Brooklyn Escape Room – Shelter R [Review]

Update February 11, 2023 from Matthew Stein:

Nearly 7 years after this review was first published, Shelter R has held up impressively well. This game was moved to Brooklyn Escape Room’s second location, in Industry City. (Pro tip: ground-level signage was lacking and it took us a while to find the correct entrance to the second floor, so arrive a bit early.)

Even by 2023 standards, Shelter R included a fantastic range of tactile interactions that will especially delight newer players. The set looked and felt great throughout, with some satisfyingly hefty props.

In addition to the critiques of the original review, we also encountered a few new issues. One item was barely hidden, and a cool tool was unlocked too late to be useful, leading to a confusing sequence break. The sign-posting at one point could have been made more clearly in-world.

All in all, Shelter R is still worth a play, especially as Brooklyn Escape Room has indicated that new rooms will soon be arriving at this location.

Original Review from 2016:

[At the time of the review, Brooklyn Escape Room was called Claustrophobia and this escape room was called Vault 13.]

The nuclear Fallout bunker.

Location: Brooklyn, NY

Date played: October 9, 2016

Team size: 2-4; we recommend 2-4

Duration: 60 minutes

Price: $30 per ticket weekdays, $35 per ticket weekends

2016 Golden Lock-In Award - golden ring around the REA logo turned into a lock.
2016 Golden Lock-In Winner

Story & setting

We had spent a generation living in a vault beneath the earth, the product of nuclear holocaust. The life support systems had begun to fail and we had 60 minutes to escape.

Vault 13 was the escape room version of the video game series Fallout; it was loaded with references.

A vending machine for

On a barely related note, my longtime guitar teacher Billy Roues had a song featured in Fallout: New Vegas and also played our wedding (with very different music).

Vault 13 looked superb. Aesthetically speaking, it was one of the most impressively designed and constructed gamespaces we’ve encountered in New York City. It was filled with solid, beautiful, post-apocalyptically setpieces. Nearly all of it was custom construction.

A view of the Vault. There is an old diner bench, a workbench, and a large radio. On the rusty walls hands a picture of a pinup girl.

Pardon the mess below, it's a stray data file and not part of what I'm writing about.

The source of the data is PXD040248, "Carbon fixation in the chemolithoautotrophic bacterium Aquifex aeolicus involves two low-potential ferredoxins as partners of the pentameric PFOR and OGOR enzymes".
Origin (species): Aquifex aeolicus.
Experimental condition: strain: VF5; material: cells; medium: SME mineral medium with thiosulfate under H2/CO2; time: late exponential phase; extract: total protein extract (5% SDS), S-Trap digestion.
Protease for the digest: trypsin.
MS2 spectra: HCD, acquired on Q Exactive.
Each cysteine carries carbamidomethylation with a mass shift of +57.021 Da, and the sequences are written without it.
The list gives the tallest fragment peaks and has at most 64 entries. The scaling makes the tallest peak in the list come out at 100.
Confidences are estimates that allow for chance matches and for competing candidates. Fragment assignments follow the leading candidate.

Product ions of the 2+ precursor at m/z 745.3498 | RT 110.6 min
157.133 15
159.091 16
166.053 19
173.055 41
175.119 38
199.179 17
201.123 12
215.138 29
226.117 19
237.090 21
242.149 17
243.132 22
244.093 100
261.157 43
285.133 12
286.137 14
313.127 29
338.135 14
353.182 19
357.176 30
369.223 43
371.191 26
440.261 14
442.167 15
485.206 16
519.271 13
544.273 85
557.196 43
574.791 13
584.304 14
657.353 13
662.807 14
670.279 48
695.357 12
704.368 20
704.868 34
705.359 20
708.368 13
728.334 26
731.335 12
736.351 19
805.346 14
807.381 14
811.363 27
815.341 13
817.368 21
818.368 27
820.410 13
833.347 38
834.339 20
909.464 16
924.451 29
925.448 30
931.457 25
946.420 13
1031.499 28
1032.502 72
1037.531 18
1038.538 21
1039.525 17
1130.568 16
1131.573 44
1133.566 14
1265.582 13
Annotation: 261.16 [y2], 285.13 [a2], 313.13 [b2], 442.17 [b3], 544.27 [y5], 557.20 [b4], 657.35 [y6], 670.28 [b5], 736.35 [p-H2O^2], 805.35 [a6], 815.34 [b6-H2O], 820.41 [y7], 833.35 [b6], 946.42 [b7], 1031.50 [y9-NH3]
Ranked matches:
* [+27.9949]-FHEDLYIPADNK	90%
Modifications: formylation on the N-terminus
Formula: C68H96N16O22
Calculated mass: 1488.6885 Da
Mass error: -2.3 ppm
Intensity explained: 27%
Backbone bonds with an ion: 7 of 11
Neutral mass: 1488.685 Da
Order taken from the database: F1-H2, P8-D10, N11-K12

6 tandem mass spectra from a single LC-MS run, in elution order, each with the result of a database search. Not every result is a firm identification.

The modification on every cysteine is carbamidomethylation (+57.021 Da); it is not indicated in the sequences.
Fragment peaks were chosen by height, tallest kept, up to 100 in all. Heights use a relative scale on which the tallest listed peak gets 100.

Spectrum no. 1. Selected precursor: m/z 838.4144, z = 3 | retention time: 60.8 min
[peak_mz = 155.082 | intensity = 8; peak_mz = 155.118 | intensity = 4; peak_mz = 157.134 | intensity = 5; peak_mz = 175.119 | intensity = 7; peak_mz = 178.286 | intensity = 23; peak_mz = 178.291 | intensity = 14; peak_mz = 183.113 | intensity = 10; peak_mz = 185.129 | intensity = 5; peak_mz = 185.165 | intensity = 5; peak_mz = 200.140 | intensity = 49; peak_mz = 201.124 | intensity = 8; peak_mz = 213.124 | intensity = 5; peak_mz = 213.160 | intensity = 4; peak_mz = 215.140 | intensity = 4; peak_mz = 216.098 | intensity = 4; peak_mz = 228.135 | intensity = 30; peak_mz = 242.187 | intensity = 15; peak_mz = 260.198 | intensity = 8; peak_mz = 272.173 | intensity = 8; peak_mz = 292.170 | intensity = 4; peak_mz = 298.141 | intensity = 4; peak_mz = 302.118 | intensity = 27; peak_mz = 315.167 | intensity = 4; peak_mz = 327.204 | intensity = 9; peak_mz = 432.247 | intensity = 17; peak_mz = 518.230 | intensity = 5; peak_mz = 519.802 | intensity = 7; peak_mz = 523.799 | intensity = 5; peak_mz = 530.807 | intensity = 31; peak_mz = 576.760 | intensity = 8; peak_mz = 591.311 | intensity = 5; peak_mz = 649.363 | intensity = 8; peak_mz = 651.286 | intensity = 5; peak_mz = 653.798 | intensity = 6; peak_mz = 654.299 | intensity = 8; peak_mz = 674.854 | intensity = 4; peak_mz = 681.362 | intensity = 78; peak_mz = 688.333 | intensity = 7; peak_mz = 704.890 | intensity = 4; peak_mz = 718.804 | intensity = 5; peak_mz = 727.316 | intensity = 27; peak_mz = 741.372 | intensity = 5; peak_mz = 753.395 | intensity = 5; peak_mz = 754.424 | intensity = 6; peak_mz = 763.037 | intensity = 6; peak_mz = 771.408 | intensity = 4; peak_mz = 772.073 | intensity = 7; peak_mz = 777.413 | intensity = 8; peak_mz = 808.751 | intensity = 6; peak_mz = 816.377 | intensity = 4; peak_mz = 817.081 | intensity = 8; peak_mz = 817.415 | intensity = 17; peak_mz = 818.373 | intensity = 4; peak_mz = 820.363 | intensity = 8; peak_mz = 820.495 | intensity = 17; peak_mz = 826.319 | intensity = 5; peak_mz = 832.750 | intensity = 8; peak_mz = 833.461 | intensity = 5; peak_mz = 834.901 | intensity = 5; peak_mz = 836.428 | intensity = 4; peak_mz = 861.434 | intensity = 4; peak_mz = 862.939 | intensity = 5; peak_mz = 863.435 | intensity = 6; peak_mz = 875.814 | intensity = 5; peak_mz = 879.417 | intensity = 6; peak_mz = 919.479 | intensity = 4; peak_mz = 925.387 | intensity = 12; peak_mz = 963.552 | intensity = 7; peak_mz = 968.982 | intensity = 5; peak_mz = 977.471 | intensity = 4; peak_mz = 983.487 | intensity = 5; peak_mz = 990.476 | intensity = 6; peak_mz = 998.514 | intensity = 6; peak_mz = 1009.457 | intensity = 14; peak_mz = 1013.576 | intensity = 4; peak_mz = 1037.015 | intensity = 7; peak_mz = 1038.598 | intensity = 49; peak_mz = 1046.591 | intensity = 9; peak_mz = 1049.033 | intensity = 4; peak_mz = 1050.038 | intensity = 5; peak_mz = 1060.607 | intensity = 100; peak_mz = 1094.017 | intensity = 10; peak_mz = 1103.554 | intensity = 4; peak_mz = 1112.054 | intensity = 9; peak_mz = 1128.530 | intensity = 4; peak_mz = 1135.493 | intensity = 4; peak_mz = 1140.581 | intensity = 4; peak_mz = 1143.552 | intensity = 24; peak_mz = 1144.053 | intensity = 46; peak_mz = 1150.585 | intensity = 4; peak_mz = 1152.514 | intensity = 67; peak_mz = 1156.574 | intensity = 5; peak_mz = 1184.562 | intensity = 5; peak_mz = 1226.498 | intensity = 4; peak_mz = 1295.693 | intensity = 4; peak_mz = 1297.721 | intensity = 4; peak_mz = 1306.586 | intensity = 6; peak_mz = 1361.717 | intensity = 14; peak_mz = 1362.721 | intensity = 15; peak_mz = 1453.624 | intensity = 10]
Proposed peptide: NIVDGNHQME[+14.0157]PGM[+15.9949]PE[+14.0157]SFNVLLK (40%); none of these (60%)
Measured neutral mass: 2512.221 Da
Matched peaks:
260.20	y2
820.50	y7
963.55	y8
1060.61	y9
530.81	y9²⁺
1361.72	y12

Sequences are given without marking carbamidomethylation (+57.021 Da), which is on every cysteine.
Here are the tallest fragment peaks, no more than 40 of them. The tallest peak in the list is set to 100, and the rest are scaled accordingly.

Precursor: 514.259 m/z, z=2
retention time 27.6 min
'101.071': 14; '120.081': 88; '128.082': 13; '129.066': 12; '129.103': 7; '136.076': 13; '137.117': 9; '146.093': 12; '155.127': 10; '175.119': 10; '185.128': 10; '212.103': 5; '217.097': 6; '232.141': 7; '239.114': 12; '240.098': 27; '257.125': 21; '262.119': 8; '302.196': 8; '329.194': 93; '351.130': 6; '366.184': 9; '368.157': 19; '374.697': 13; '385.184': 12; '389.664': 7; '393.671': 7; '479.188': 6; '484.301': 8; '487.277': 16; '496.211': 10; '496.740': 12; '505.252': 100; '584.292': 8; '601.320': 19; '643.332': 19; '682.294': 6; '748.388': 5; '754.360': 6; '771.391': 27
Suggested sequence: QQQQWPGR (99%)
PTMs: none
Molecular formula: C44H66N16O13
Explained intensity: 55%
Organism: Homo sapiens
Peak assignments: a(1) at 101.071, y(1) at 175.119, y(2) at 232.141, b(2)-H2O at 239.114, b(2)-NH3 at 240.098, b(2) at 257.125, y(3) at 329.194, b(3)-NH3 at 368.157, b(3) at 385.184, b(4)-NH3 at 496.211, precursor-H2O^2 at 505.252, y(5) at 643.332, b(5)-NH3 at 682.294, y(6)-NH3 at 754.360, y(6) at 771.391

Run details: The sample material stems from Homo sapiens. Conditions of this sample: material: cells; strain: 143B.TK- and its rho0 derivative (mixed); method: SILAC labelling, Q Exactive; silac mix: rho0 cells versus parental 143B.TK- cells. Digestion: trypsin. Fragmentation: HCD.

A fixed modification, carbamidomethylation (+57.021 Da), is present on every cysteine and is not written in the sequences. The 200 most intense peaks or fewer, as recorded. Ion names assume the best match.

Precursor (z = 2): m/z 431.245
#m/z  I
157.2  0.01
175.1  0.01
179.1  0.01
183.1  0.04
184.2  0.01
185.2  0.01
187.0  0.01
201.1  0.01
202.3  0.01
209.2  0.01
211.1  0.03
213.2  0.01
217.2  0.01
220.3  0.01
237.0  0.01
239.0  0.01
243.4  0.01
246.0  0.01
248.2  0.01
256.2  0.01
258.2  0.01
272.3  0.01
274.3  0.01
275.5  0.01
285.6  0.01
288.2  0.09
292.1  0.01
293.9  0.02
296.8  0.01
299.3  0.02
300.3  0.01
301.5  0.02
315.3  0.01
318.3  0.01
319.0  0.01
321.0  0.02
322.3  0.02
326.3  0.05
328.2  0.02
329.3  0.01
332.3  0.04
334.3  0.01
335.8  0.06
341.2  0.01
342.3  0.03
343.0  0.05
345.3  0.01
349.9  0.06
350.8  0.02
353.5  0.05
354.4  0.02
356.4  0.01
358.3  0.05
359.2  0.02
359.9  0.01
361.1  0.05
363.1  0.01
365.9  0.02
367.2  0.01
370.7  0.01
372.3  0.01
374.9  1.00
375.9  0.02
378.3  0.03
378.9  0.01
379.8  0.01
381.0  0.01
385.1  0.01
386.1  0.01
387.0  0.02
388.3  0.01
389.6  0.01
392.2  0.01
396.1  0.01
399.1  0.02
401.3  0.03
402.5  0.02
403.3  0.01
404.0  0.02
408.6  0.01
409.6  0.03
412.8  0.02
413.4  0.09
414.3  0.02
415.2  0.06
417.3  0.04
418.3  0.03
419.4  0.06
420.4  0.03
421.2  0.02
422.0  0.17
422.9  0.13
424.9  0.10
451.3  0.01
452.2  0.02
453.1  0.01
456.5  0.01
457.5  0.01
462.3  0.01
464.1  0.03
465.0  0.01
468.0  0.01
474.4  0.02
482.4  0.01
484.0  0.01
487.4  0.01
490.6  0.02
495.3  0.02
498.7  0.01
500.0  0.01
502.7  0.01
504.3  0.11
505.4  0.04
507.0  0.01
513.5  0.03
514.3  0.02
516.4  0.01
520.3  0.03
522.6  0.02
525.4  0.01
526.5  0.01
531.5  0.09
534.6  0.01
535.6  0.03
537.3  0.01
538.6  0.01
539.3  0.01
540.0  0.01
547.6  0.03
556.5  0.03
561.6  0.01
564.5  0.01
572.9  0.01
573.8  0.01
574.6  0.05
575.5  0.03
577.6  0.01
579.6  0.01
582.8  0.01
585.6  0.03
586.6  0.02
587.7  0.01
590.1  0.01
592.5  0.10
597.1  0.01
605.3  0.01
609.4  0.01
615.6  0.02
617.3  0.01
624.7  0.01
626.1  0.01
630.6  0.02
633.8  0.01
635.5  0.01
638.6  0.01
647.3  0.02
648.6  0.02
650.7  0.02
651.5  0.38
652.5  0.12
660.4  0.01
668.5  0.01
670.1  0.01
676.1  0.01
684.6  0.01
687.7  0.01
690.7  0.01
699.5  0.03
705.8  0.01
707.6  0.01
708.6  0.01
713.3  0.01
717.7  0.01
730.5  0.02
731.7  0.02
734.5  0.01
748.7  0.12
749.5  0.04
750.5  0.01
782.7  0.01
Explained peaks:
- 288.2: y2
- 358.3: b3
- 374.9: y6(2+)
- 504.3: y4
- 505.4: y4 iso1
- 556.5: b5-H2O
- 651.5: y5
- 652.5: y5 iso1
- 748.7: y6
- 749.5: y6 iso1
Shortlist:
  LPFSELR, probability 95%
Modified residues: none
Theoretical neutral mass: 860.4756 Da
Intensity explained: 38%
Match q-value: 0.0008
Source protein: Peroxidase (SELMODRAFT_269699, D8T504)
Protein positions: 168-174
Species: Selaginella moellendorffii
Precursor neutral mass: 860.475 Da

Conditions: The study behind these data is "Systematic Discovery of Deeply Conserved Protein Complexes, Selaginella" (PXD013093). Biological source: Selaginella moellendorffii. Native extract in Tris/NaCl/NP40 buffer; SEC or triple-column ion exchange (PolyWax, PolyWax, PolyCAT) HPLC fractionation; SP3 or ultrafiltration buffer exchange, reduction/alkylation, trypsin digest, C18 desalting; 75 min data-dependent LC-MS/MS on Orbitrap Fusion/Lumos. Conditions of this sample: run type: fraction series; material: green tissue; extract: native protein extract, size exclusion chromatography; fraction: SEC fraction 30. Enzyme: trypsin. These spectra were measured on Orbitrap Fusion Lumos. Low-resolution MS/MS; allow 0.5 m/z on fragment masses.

This was the most mundane corner of the game… but it doesn’t give anything away.

It’s also important to note that while the company is named “Claustrophobia” their gamespace was not even remotely claustrophobic.


The two games we have played from Claustrophobia leaned heavily on immersive adventure and were decidedly less puzzley than those from most other companies. Every task and puzzle in Vault 13 advanced the narrative.

This ultimately lead to a game that was more about observing, scavenging, and making connections than it was about solving puzzles. That said, making those connections was a generally fun experience and it wasn’t always easy.


Vault 13 contained one of the most badass, video-gamey escape room interactions I have ever seen. After we did it, I wanted to do it again. (Sadly, that wasn’t an option.)

It also had one of the most brilliant applications of a reasonably common escape room interaction that I have seen to date. It was elegant and clever.

Countdown clock illuminated with nixie tubes. The clock is part of the
Nixie clocks are too damn cool.

Vault 13’s custom constructed scenery and props were a blast. They allowed – and occasionally encouraged – a bit of destructive behavior, and these setpieces could take a beating.


Because the set was so sturdy, we were told that there weren’t any special rules and we could pretty much go nuts in the room. That was largely true, until our gamemaster pointed out a section that we had to be careful with. That one delicate section was also Vault 13‘s most confusing and unrefined segment. It would benefit from more polish.

There were some painfully sharp edges in one of the doorways. A little bit of Sugru would soften those edges and protect players.

At times, lighting was kind of a pain in the ass. We had one handheld flashlight between the four of us.

A few of the props were shockingly heavy. While they were awesome, I can easily imagine them being too unwieldy for some groups.

Should I play Claustrophobia’s Vault 13?

Vault 13 is among the most impressive immersive room escapes in the New York City boroughs. It was beautiful, solidly constructed, and a ton of fun to occupy for an hour.

While Vault 13 was open for business when we played, it was still under active iteration. We usually wait until a game has been operating for at least a month before we play it. We didn’t do that this time because we were going to be in the neighborhood. In retrospect, I wish we waited a little while longer because I get the impression that this game will be even better in a month or two.

As long as you aren’t expecting intense puzzles, Vault 13 will deliver a great experience.

Book your hour with Claustrophobia’s Vault 13, and tell them that the Room Escape Artist sent you.

Full disclosure: Claustrophobia comped our tickets for this game.

1 Comment

  1. WOW! This room sounds and looks amazing! I actually found myself getting excited and trying to figure out how I can get to Brooklyn to play this one and I’m quite disappointed that I live 3000 miles away. Love the concept and the immersion of this game. Definitely putting this on my list of rooms to hit if I’m ever in the Brooklyn area. Thanks for the review!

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